Monday, March 19, 2018

Maryland Day 2018: Putting Maryland on the Map, 1673

A Birthday Present for Maryland: A New Book about Augustine Herrman’s Map of Virginia and Maryland, 1673

In October of 1659, Augustine Herrman, an expatriate Bohemian tobacco merchant born near Prague, but now living and working out of New Amsterdam, reported on a diplomatic mission to Maryland. Merchants in New Amsterdam had close ties to the Chesapeake where they carried on a vigorous trade in imported goods (including yellow bricks from Holland) and tobacco. Herrmann reported back to his superiors that there was definitely a need for a good map of the area. He wrote that

First of all, the South River [meaning the southern part of Chesapeake Bay] and the Virginias, with the lands and Kills between both, ought to be laid down on an exact scale as to longitude and latitude in a perfect map, that the extent fo country on both sides may be correctly seen, and the work afterwards proceeded with, for some maps which the English here are utterly imperfect and prejudicial to us. The sooner this is done, the better.[1]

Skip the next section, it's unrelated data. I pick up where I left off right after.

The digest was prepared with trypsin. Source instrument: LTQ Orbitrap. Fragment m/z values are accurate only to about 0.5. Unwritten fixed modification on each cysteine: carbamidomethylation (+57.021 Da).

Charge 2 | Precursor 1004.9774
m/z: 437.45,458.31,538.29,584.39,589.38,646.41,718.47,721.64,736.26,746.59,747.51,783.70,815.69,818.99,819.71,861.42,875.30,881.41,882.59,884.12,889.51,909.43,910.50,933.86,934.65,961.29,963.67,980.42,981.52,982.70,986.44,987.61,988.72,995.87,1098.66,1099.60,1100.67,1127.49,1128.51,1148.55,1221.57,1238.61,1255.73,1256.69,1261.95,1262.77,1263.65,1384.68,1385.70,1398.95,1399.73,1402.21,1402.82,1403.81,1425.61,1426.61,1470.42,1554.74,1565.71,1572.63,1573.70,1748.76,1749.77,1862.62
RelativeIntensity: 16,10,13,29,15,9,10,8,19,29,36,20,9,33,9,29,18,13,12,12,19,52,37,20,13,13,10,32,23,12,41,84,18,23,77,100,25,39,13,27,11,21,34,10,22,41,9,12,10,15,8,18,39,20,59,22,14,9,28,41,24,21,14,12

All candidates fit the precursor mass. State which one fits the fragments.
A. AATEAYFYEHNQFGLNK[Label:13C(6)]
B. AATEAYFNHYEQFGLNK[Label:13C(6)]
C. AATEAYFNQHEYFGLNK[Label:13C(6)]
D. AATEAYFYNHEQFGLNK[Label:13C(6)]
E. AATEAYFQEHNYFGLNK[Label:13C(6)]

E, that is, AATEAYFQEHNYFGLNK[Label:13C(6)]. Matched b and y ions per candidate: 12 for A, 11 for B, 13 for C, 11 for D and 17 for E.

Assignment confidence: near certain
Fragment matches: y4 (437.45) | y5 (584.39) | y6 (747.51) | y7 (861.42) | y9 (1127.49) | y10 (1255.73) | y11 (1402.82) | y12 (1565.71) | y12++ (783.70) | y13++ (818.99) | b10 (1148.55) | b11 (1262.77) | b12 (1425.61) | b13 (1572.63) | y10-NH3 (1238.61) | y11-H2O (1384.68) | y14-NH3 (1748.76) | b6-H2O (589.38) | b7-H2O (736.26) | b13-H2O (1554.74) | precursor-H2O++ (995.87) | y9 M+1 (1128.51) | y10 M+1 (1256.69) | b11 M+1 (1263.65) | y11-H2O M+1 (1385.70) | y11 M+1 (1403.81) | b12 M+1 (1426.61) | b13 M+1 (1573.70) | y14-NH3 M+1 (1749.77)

The Dutch in New Amsterdam were noticeably parsimonious in their dealings with Herrman, but Lord Baltimore, who claimed all of two degrees of latitude of land and water north of Watkins Point opposite the mouth of the Potomac River, was not. Baltimore promised a large grant of land the perquisites of a manor lord to Herrman if he would come to Maryland and prepare his map. Herrman readily agreed and, early in 1661, at the age of thirty-eight, he came to stay. By the time of his death in 1686, at sixty-three, Lord Baltimore had rewarded his efforts, with some 25,000 acres on the Elk River in Cecil County, Maryland which herrman named Bohemia Manor after the land of his birth. The first draft of his map was completed as early as January 1661, when Herrman was made a “denizen,” a privileged permanent resident, of Maryland by proclamation. That he may not have gotten to enjoy his landed wealth as much as he had hoped may have been due to a disastrous second marriage, at least according to some Dutch missionaries to whom he offered to sell his manor in December 1679, six years after his map was published in London: